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Preregistering secondary data analyses? Yes, you can!

Click here to preview the secondary data preregistration template on OSF.


Authors: Olmo van den Akker, Tilburg University; Marjan Bakker, Tilburg University

Outside of science, “double-dipping” refers to dipping a chip after having already taken a bite. Inside of science, “double-dipping” refers to testing a statistical hypothesis using the same data it was derived from. While it is not really clear that the former is harmful, it is quite clear that the latter is. Scientific double-dipping is likely to have adverse consequences because a researcher tests a hypothesis using data they are already familiar with. Therefore, it is likely that they are not blind to the outcome of the hypothesis test anymore, which defeats the purpose of doing the test at all. In Popperian terms: the hypothesis cannot be falsified; in Mayonian terms: the hypothesis cannot be severely tested.

The problematic nature of “double-dipping” has been widely acknowledged, among others by Ben Goldacre who claims that this practice “makes the stats go all wonky” and Eric-Jan Wagenmakers who insists that this practice amounts to “torturing the data until they confess” (a famous statistics quip first coined by Ronald Coase). More formally: statistical tests based on double dipping are likely to lead to false positive findings, and these false positive findings arise because accidental findings are presented as predicted from the start (i.e., the researchers Hypothesize After the Results are Known; they HARK). Some prominent examples of such false positives are the finding that dead salmon can come back to life, the finding that people can predict the future, and the finding that you get younger when listening to the Beatles. While these findings are obviously false, other published false positive results are hard to identify, raising doubts about the validity of research findings across the sciences. One solution to counter this problem is preregistration, where the hypothesis, research design, variables, statistical test, and inference criteria are registered before data collection to prevent double dipping and HARKing.  

But is it always a problem if a researcher uses data they have prior knowledge about? You could argue that testing a hypothesis based on data you are familiar with is perfectly reasonable when your familiarity is not directly related to the hypothesis. What if you revisit a dataset you worked with for your master’s thesis and want to test a hypothesis that is tangentially related to the one in your master’s thesis? And what if you want to determine the boundary conditions of an effect and want to test an auxiliary hypothesis using the same data you used to test the main hypothesis? It quickly becomes clear that there is a large grey area where researchers have some knowledge but not perfect knowledge about the data. We have no intention to decide on the types of prior knowledge for which hypothesis tests are and aren’t allowed, but what we do want to do is suggest a practice that makes it possible for others to assess researchers’ prior knowledge: the preregistration of secondary data analyses.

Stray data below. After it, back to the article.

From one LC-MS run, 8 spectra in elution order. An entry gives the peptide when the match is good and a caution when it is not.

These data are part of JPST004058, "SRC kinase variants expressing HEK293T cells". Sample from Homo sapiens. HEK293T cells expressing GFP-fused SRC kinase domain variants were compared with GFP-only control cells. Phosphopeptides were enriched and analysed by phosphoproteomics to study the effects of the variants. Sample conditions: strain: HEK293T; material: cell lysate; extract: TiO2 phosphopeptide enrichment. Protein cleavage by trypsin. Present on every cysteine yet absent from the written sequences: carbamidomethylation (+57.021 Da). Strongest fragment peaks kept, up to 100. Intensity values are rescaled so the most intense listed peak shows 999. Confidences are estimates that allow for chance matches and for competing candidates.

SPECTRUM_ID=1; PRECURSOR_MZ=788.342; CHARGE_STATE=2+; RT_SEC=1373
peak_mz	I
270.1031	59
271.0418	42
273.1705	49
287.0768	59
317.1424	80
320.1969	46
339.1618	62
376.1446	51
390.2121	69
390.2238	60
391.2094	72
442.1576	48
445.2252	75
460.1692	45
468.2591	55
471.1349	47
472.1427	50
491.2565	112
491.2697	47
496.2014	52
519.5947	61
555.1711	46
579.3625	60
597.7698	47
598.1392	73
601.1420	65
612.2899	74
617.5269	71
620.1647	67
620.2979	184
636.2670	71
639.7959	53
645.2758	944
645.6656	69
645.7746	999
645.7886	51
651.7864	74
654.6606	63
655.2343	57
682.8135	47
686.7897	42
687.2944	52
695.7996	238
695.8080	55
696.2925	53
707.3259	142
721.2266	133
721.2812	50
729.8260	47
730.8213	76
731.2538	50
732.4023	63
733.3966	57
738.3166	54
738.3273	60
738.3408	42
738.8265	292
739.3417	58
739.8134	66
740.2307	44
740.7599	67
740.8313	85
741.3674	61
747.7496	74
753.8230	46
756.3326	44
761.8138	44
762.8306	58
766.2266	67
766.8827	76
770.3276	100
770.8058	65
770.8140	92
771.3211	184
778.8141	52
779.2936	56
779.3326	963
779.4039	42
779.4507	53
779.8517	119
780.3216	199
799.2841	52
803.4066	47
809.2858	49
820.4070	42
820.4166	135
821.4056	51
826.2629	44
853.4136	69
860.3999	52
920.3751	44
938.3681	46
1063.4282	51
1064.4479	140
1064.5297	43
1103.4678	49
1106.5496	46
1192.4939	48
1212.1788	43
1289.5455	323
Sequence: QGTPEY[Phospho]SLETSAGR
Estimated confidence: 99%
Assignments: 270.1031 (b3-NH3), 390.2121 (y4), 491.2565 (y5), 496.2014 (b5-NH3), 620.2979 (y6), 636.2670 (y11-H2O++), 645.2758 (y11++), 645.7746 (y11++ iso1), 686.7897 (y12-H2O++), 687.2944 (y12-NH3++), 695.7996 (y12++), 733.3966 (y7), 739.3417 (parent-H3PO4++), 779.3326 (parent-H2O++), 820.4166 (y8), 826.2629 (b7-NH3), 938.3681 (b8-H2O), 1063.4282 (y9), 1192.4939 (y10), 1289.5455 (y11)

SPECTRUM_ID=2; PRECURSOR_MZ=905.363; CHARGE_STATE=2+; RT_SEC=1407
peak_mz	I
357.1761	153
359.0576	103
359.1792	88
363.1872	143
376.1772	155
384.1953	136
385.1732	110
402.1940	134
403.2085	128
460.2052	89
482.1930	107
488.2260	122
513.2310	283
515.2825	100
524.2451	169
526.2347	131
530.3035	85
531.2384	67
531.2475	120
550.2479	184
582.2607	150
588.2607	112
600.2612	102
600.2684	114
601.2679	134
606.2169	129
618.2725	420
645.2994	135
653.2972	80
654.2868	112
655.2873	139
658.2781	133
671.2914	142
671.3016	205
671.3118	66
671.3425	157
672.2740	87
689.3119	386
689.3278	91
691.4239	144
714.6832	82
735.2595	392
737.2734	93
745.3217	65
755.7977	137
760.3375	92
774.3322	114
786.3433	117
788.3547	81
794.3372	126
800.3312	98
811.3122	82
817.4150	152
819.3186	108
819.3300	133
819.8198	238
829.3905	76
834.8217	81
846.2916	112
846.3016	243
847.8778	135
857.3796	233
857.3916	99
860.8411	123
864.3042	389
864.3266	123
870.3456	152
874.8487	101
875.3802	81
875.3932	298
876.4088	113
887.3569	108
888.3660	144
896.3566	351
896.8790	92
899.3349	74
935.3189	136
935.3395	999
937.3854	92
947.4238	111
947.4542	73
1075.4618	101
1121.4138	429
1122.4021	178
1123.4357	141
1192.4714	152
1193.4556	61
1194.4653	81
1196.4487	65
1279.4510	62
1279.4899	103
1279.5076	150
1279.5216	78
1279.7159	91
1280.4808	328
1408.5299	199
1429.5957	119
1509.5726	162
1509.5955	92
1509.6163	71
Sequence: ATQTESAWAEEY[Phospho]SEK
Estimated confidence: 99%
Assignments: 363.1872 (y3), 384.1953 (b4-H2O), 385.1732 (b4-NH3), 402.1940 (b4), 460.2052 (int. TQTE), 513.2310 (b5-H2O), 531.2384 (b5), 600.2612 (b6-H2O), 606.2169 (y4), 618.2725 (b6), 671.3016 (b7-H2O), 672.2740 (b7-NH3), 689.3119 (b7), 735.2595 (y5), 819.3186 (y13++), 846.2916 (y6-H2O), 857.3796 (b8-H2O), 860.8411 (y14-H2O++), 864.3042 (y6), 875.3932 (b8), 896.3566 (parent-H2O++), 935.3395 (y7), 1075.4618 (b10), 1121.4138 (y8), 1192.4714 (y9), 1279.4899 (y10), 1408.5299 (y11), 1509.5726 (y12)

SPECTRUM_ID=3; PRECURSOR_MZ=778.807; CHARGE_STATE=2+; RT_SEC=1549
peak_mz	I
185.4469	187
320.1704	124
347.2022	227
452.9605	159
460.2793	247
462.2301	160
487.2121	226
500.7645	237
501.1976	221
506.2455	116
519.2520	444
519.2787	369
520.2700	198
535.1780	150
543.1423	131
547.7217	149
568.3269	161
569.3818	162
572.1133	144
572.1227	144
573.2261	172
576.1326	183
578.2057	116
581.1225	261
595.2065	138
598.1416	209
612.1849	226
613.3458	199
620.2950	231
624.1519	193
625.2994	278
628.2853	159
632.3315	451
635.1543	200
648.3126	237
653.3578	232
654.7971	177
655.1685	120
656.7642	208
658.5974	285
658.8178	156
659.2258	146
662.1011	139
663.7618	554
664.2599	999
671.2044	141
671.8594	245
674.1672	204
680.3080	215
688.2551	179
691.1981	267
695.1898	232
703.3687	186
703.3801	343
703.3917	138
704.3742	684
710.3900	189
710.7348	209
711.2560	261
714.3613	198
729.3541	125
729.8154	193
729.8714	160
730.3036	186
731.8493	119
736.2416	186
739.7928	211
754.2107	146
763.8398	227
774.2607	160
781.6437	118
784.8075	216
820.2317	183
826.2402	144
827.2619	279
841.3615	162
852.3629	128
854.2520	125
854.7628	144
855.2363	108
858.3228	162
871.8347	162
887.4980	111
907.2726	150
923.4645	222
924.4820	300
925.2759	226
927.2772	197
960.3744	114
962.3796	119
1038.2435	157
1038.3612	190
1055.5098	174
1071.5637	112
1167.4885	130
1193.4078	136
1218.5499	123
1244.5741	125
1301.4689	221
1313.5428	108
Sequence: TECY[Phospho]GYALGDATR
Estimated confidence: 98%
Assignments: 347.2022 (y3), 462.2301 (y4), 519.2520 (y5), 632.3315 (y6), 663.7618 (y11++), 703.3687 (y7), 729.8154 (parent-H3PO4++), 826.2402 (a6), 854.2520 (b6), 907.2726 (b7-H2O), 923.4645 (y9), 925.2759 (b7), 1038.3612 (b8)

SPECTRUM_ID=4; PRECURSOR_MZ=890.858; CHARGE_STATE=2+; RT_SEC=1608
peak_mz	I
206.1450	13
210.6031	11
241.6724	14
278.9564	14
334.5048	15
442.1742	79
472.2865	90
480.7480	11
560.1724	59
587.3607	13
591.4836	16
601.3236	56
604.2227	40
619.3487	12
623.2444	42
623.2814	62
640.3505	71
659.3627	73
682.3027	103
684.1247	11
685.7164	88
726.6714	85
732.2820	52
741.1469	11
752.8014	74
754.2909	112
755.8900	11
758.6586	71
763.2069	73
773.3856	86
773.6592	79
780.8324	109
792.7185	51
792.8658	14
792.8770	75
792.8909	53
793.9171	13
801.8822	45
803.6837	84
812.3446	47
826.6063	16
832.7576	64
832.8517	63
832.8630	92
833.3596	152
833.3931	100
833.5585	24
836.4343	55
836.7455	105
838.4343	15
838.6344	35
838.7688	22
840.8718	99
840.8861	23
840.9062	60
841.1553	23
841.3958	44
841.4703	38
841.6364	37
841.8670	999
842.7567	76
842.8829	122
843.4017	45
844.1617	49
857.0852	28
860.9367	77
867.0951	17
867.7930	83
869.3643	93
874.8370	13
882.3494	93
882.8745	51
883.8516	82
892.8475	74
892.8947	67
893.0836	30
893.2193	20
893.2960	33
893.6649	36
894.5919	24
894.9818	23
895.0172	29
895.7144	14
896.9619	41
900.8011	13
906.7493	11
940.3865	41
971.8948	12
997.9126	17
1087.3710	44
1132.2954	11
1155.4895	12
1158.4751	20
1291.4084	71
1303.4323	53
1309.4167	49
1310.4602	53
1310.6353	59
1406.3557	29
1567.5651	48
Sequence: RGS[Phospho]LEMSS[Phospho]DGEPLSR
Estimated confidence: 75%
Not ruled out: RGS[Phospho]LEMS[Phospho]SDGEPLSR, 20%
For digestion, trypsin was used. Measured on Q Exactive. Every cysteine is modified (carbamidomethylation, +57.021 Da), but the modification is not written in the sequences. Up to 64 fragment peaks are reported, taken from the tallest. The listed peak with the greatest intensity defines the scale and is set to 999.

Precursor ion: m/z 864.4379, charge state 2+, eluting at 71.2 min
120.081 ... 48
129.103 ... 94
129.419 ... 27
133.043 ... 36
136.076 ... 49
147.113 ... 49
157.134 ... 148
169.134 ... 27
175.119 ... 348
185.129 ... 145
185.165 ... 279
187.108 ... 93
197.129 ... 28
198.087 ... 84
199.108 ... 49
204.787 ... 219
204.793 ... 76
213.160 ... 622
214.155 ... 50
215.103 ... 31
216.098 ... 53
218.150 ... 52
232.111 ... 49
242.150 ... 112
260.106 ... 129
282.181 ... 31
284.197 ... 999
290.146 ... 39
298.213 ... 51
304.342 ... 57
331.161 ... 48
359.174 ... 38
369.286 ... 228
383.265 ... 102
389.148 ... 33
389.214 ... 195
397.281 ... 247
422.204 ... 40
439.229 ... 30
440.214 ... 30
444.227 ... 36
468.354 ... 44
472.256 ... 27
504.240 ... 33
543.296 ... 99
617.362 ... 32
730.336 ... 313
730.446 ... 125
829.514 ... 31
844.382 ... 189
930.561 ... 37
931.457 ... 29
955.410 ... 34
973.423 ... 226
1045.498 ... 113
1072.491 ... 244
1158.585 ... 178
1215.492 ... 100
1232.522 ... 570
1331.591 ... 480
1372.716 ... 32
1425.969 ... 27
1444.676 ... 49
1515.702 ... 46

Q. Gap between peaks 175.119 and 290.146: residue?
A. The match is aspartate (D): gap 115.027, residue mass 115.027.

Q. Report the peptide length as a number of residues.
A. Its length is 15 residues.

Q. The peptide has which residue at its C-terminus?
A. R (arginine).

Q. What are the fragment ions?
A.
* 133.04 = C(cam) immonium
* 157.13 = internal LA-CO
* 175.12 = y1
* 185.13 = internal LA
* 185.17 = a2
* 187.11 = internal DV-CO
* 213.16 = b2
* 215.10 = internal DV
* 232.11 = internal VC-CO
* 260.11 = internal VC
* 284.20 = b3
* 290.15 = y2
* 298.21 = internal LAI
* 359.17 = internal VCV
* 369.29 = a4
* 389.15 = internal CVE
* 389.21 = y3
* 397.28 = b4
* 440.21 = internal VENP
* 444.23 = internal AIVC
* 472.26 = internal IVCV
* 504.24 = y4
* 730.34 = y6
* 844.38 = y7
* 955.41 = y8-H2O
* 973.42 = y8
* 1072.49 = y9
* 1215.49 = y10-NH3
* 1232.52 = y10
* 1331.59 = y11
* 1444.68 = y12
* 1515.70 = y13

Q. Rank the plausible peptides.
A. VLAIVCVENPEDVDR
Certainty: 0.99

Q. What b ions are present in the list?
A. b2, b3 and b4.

While the negative press about double dipping and torturing data may have led some researchers to harbor the idea that secondary data analyses cannot be preregistered, this idea is not correct. Quite the opposite in fact: we would argue that preregistration is even more useful for secondary data analyses than for primary data analyses because knowing about your prior knowledge is crucial for others to determine the validity of your analyses. Furthermore, preregistering secondary data analyses has the additional advantages that typical preregistration also has. For example, preregistration forces you to think clearly about whether your research design and statistical analyses match your theoretical framework and are therefore likely to lead to more methodologically rigorous studies.

However, preregistering secondary data analyses does come with some unique challenges that were not addressed in the available preregistration templates. Therefore, a group of experts in secondary data analysis and preregistration came together during a session at the conference of the Society for the Improvement of Psychological Science (SIPS) in 2018 to create a template that researchers could use to preregister their secondary data analyses. A rough draft was finalized right after the conference, and was subsequently refined during several rounds of feedback. This new preregistration template is based on the extensive OSF prereg template (formerly the prereg challenge template), and has several additional questions to establish the prior knowledge a researcher has about the data. This blog post accompanies the launch of our template as an ‘official’ OSF template. If you want extensive guidance on how to use the template you can check out the special tutorial paper we wrote for the template. 

As the practices of (secondary) data analysis and preregistration are likely to change in the future, the template will be a work in progress for the foreseeable future. Therefore, please do relay your experiences with the template and any difficulties that you may have encountered while using it. This allows us to continuously improve the template and make the process of preregistration more accessible. Admittedly, preregistering a secondary data analaysis (or any analysis for that matter) can be hard, but hopefully our template and the accompanying tutorial can convince you that it is worthwhile and feasible. We strongly believe that preregistering secondary data analyses will make your work and science as a whole more transparent, reproducible, and replicable.


Access a recorded demonstration of the template with best practices for preregistering secondary data.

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